Family planning is crucial to child survival

Netw Res Triangle Park N C. 1990 Dec;11(4):2.


PIP: The World Summit for Children, which was held at the UN in September 1990, focused international attention on the needs of infants and children. An estimated 50,000 infants and children died during this one-day event. 170 million are expected to die during this decade. Although the 70 world leaders who attended the summit embraced the UN's goals to expand immunizations, reduce infant and maternal mortality, improve family planning, eradicate polio, and ensure a primary education for children everywhere, no funds were allocated. Dr. Nafis Sadik, Executive Director of the United Nations Population Fund (UNFPA), emphasized the importance of family planning to child survival; children born less than two years apart are twice as likely to die as those born after a longer birth interval. A report written by FHI, "Child Survival: The Role of Family Planning," states that family planning, including breastfeeding, is among the most cost-effective ways of reducing infant mortality. Family planning 1) allows very young women, whose infants are prone to higher mortality, to delay childbearing until a later age; 2) allows older and higher parity women, whose infants are at higher risk of dying, to stop having babies; 3) contributes to longer intervals between births; and 4) reduces maternal mortality. Family planning can improve child survival, and child survival can increase the demand for family planning. Although traditional child survival methods are often applauded, and contraception is often criticized, both are necessary to reach the goals of the World Summit for Children.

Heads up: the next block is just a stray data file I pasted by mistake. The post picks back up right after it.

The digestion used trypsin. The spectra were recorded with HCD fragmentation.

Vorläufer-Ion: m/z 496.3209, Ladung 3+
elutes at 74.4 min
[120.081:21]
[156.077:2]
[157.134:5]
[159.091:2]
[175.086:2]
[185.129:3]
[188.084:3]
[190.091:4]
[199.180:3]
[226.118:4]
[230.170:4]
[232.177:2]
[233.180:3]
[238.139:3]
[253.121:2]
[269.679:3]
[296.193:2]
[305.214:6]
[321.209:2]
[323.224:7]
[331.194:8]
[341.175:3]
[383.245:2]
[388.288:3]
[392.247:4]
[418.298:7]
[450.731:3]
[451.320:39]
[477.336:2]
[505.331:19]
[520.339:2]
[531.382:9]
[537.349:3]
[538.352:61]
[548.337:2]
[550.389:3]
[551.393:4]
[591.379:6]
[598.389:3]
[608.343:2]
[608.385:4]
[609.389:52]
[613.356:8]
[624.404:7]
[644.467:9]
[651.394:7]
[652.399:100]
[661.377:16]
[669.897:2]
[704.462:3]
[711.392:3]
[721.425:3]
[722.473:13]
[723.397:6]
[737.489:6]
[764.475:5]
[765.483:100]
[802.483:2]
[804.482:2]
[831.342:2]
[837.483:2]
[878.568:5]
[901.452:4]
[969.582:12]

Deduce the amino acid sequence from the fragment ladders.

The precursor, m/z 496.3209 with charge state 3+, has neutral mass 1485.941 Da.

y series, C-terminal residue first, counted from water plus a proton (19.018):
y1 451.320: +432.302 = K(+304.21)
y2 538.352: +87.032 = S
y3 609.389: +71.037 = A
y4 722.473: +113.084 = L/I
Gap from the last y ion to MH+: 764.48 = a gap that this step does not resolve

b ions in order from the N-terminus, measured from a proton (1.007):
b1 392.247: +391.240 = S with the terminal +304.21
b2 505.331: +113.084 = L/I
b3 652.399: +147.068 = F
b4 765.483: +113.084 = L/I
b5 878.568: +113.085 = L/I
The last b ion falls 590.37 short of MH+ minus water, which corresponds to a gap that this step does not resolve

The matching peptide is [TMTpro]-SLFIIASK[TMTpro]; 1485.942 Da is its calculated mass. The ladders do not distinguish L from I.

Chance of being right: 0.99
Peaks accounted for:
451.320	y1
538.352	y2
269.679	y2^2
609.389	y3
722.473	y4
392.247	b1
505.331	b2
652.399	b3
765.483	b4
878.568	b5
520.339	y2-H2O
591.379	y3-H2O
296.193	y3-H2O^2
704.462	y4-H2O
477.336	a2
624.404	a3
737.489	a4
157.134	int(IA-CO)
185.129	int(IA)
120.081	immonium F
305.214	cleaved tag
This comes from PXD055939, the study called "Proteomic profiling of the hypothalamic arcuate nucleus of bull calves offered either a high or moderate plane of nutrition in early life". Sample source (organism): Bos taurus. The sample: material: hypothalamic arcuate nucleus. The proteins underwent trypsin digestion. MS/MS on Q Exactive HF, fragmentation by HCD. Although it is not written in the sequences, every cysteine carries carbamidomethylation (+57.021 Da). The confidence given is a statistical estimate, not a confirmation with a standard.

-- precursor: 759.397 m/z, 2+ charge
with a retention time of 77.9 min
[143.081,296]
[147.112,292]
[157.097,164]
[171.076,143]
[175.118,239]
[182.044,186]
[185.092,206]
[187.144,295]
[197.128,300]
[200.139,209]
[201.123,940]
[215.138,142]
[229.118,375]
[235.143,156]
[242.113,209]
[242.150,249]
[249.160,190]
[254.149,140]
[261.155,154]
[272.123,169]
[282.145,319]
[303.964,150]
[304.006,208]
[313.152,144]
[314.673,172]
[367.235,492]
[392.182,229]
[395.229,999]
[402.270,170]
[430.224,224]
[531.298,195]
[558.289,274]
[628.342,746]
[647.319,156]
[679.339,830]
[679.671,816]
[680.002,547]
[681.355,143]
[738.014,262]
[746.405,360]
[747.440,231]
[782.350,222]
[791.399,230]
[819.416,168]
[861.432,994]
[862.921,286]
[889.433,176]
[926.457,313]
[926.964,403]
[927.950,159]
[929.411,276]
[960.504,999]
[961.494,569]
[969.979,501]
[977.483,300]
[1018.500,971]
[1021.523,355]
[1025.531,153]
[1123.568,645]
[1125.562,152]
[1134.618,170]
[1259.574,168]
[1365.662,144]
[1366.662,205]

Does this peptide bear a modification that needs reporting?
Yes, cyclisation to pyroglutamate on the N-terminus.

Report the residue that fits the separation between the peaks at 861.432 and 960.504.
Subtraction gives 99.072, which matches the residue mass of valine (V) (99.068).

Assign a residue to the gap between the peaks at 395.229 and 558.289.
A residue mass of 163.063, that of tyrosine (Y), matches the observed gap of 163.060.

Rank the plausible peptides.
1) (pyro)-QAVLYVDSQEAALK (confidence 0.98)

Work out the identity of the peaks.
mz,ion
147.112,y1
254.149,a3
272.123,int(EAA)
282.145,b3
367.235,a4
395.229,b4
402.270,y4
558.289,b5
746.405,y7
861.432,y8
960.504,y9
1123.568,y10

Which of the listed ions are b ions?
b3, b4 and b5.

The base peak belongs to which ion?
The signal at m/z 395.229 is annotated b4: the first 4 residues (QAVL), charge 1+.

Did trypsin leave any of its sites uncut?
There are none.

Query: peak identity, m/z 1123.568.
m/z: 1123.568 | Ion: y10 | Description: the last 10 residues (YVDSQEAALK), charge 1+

MeSH terms

  • Congresses as Topic*
  • Demography
  • Family Planning Services*
  • Infant Mortality*
  • International Agencies
  • Longevity
  • Mortality
  • Organizations
  • Population
  • Population Dynamics
  • Survival Rate
  • United Nations*